The LX 570 goes essentially unchanged following an overhaul last year, when it received some new gadgets, more luxury, and a version of the "spindle grille" to match the rest of the updated Lexus lineup.


2014 Lexus LX


The Lexus LX has a tough time blending its suave family face with its utilitarian body.

The Lexus LX 570 looks unlike anything else in the brand's lineup, if for no other reason that truly massive and has oversized proportions. Last year, it earned the brand's new corporate 'spindle' grille, giving it a little more consistency with the rest of the lineup. It's a handsome design language, but we're not sure that it quite fits the LX–something about hourglass fangs on a brutish box just doesn't jibe for us. The LX looks a little more subdued than its platforming-sharing Land Cruiser cousin, but it's by no means a clean design. Sometimes, a big SUV just wants to look like a big SUV, rather than a sport sedan.

It gets better inside, where the LX continues its use of high-quality materials in a luxurious yet functional cabin. The instrument panel is upright yet finely detailed, softly contoured, and accented with matte-metallics, and the lavish cabin is trimmed with high-end perforated leather and impressive veneers. It now wears dark-toned metallic trim and mahogany paneling, twinned with "cashmere" leather.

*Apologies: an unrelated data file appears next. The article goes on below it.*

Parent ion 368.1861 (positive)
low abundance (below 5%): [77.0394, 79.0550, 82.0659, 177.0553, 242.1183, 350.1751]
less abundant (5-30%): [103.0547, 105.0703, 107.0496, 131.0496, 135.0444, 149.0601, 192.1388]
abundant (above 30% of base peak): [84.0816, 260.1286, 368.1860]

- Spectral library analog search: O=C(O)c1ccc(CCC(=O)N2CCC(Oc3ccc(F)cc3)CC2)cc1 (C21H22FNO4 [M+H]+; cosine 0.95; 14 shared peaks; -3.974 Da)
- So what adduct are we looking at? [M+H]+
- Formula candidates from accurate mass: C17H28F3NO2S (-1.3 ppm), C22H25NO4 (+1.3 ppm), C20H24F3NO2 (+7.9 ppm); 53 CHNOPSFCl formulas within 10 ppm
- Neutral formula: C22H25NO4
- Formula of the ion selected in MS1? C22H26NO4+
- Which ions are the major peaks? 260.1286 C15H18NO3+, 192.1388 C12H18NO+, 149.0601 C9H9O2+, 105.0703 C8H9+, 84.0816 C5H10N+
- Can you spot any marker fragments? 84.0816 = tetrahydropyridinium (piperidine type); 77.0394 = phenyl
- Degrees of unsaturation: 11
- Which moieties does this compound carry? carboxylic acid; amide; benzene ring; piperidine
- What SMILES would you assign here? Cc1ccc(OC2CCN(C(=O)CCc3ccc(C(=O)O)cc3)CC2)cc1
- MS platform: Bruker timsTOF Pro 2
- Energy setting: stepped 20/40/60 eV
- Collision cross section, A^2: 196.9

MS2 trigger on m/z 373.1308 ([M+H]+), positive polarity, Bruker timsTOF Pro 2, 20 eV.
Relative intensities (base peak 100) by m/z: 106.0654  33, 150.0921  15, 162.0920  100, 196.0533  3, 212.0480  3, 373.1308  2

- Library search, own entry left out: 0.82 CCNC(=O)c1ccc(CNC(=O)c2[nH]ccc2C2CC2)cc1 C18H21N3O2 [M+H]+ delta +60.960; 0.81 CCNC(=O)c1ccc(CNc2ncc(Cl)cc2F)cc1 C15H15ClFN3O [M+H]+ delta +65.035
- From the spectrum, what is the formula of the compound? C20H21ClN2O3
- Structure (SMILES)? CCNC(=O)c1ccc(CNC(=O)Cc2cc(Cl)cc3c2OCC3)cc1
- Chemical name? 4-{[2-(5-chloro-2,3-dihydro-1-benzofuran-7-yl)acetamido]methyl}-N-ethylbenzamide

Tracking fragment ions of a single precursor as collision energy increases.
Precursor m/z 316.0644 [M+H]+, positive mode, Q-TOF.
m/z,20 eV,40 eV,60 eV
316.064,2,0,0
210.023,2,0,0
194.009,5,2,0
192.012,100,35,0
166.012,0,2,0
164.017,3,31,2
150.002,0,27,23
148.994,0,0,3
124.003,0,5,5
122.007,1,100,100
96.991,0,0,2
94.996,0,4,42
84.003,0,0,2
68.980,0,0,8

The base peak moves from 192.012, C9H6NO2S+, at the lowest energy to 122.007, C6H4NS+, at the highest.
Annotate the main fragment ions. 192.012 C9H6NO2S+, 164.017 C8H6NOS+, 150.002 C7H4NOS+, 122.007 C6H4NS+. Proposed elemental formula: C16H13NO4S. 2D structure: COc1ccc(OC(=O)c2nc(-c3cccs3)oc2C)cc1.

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2014 Lexus LX


The Lexus LX drives like a big, ponderous SUV--which it is--but its off-road gear is slick.

Mechanically speaking, little has changed under all of that sheetmetal. The LX is a capable off-roader, though not quite as rugged as the Land Cruiser, and it works as a family hauler, but perhaps not quite as gracefully as a Toyota Highlander.

The LX's body-on-frame construction--which implies off-road expertise and long-term durability--and its four-wheel drive system tax any ability to deliver remotely carlike responses. The 4WD system uses a Torsen limited-slip locking center differential to split power 40:60, front to rear. That's great for trail-riding, but the LX doesn't feel maneuverable at all in city driving, and there's not a lot of cornering grip dialed into its suspension and tire choices. Instead, there's plenty of body motion and roll, and very little response to be elicited from its steering. The LX rides softly, and there's secondary heaving after impacts, which can be more fatiguing than controlled choppiness on rough surfaces. 

A conflicted performer with lots of exotic electronic hardware, the LX 570 gets its power from a 5.7-liter V-8 making 383 horsepower and 403 pound-feet of torque. It's an engine that's also found in the Land Cruiser and in the Toyota Tundra, and in this 6,000-pound vehicle, it's a decent performer, though never far removed from its heft. It carries plenty of bulk, but the engine and its teammate, a six-speed automatic transmission, work well enough together to produce useful passing power and acceleration.